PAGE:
These 5 Visionaries Helped Establish Newport Beach

People in Newport Beach have a way of living each day for all it is worth. Beautiful weather and endless recreational opportunities will have that effect. Paddling through the harbor, walking along the pier, or sitting in the shade enjoying a frozen banana, one cannot help but appreciate the city’s timeless charm.

Newport was not always such a hospitable place, however. A century and a half ago, government officials described this part of the state as “swamp and overflow land.” The railroad did not yet reach this far south, and large ships were unable to navigate the shallow, silty bay. Balboa Island – undeveloped as it was at the time – had an assessed land value of close to zero.

Then came a handful of pioneers who saw opportunity where others did not. Their hard work and determination paid off. By the late 1920s, Newport Beach was a bustling commercial center and resort destination, well on its way to becoming one of the nation’s most prestigious cities.

Here are five of Newport’s early visionaries and a brief discussion of their accomplishments:

1)  James McFadden

James McFadden first visited the Newport area in 1868. He recognized the area’s potential as a commercial shipping hub and began to purchase surrounding lands. As far as his shipping business was concerned, the biggest obstacle was the bay itself – it would be years until dredging made it safe for large commercial vessels. So he decided to relocate the wharf to the peninsula (where Newport Beach Pier is now located). The move was a success. His business, and the community, began a period of rapid growth.

2)  Stephen Townsend

Stephen Townsend was a prominent businessman and land speculator responsible for developing large tracts of land located inland from Newport Bay. In 1906 and 1907, he purchased thousands of acres from local ranchers, then subdivided his holdings into five-acre parcels. In one year alone, his development company sold 200 of these parcels for a price of $1,500 each.

3)  Henry Huntington

When Henry Huntington extended rail service to Newport after the turn of the century, locomotive travel was not an entirely novel idea on the West Coast. The Last Spike joining the rails of the transcontinental railroad had already been driven in 1865. But Huntington’s Pacific Electric Railroad (or the “Red Car,” as it was known) was different. As the name indicates, these commuter trains ran on electricity, and they made for a much more efficient mode of interurban travel. Huntington’s decision to extend service to Newport marked the beginning of the city’s long history as a summertime tourist destination.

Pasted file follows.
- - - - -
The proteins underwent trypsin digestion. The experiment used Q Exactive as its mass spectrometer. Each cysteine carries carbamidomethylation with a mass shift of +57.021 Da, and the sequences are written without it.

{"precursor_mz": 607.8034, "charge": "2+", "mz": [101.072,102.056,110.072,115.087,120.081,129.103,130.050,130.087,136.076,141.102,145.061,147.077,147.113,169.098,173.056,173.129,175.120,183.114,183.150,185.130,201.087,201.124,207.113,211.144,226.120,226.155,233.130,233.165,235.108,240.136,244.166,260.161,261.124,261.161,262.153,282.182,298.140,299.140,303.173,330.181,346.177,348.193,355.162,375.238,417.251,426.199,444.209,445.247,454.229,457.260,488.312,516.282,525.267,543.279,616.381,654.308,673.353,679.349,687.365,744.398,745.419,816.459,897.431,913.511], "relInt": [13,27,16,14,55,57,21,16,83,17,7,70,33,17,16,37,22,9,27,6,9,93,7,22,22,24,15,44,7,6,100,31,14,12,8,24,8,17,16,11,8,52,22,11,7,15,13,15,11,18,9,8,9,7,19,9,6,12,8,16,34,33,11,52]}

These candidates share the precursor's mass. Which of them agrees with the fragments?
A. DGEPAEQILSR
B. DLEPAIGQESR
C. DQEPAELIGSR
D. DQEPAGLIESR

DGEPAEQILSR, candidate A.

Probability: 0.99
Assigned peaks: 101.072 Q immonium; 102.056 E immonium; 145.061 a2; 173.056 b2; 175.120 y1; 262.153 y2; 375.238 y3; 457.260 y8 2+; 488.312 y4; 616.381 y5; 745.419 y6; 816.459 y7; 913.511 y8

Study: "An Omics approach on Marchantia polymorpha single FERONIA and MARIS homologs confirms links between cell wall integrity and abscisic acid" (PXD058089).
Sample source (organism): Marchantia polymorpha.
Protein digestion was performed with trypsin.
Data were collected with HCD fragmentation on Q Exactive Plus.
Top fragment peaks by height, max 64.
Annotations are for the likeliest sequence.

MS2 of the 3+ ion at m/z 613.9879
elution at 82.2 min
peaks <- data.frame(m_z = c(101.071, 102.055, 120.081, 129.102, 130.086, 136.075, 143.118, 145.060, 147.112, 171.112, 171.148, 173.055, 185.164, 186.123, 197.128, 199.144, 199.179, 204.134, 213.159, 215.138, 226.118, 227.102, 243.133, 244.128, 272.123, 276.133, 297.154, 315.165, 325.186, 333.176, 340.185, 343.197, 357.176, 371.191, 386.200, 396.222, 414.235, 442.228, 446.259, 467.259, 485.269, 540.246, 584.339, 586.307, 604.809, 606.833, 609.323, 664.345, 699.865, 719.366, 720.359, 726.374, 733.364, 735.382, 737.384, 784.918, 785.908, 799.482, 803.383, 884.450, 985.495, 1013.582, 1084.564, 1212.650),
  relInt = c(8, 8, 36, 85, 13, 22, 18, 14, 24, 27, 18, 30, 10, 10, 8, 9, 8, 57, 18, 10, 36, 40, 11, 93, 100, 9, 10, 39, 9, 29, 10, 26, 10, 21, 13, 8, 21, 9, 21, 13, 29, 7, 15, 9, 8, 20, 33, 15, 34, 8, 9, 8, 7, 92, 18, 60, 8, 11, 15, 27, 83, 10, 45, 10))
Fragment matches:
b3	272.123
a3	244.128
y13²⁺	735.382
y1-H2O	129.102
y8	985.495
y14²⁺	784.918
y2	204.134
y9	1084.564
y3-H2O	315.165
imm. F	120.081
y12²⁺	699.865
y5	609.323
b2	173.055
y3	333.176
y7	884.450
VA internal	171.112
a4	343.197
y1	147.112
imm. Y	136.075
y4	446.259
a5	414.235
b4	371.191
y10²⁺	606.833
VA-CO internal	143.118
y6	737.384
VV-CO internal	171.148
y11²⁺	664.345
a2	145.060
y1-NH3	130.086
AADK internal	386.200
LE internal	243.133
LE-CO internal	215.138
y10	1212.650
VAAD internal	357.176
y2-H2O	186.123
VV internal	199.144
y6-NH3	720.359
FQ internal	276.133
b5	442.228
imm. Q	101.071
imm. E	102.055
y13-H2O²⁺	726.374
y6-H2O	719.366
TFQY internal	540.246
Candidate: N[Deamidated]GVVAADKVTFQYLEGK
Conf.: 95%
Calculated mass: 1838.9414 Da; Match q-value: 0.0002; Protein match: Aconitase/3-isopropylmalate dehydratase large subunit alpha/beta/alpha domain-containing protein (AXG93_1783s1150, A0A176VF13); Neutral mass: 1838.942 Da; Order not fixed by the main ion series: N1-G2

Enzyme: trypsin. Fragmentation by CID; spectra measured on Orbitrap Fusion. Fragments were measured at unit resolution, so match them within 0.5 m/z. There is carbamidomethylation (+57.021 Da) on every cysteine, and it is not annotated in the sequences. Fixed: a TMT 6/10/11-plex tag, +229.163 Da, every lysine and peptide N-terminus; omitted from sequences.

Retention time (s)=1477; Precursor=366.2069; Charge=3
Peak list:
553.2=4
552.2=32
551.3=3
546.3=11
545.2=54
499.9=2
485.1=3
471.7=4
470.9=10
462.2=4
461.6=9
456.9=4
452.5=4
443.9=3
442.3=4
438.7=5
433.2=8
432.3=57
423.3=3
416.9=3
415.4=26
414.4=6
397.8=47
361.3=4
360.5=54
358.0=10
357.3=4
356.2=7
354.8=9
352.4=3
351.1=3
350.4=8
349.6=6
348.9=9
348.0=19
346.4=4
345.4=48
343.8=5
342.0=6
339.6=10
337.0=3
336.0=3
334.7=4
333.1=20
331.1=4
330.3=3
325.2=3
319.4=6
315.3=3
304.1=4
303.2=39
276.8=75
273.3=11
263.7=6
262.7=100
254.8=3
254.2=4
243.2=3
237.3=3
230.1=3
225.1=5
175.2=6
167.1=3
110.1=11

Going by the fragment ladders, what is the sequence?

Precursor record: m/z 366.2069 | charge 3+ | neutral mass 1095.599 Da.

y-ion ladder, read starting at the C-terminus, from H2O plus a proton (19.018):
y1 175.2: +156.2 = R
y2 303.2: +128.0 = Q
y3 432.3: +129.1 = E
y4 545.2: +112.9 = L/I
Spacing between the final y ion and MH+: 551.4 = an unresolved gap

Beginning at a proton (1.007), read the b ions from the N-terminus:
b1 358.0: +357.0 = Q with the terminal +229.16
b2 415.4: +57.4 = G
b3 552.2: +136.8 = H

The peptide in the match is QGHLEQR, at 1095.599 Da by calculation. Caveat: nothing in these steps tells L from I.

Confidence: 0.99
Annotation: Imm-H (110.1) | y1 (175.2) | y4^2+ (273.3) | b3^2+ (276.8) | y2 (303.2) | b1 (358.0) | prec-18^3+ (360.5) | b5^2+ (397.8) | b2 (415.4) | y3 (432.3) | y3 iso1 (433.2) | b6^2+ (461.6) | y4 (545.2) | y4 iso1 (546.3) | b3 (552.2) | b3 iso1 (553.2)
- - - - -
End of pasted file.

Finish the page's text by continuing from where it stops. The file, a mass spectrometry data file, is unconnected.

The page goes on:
Henry Huntington’s Red Car system

4)  Joseph Beek

Ten cents will not buy much these days, but in 1920 it was enough to have an automobile ferried across Newport Bay. Joseph Beek obtained a franchise and began operating a ferry boat capable of transporting two vehicles at a time from the peninsula to Balboa Island. Incredibly, the automobile ferry is still operated by the Beek family and the ticket price is only two dollars.

5)  Duke Kahanamoku

Duke Paoa Kahinu Mokoe Hulikohola Kahanamoku came to Newport Beach in 1922 and brought the sport of surfing with him. Kahanamoku, a Native Hawaiian, preferred the long and heavy surfboards used historically in his homeland. Three years after his arrival, in 1925, he used his longboard to rescue eight fishermen when their ship capsized in Newport’s harbor (17 other fishermen drowned in the accident). The incident garnered a great deal of attention and led lifeguards across the country to begin using longboards as a rescue device.

Visionaries find success by seeing what other people have overlooked. At Neale and Fhima, we take a similar approach to our personal injury and vehicle accident cases. Whereas other firms might accept a police report at face value or choose not to interview a particular witness, we make that extra effort to find the facts that will win your case. Contact our office for help in Newport Beach and throughout Orange County.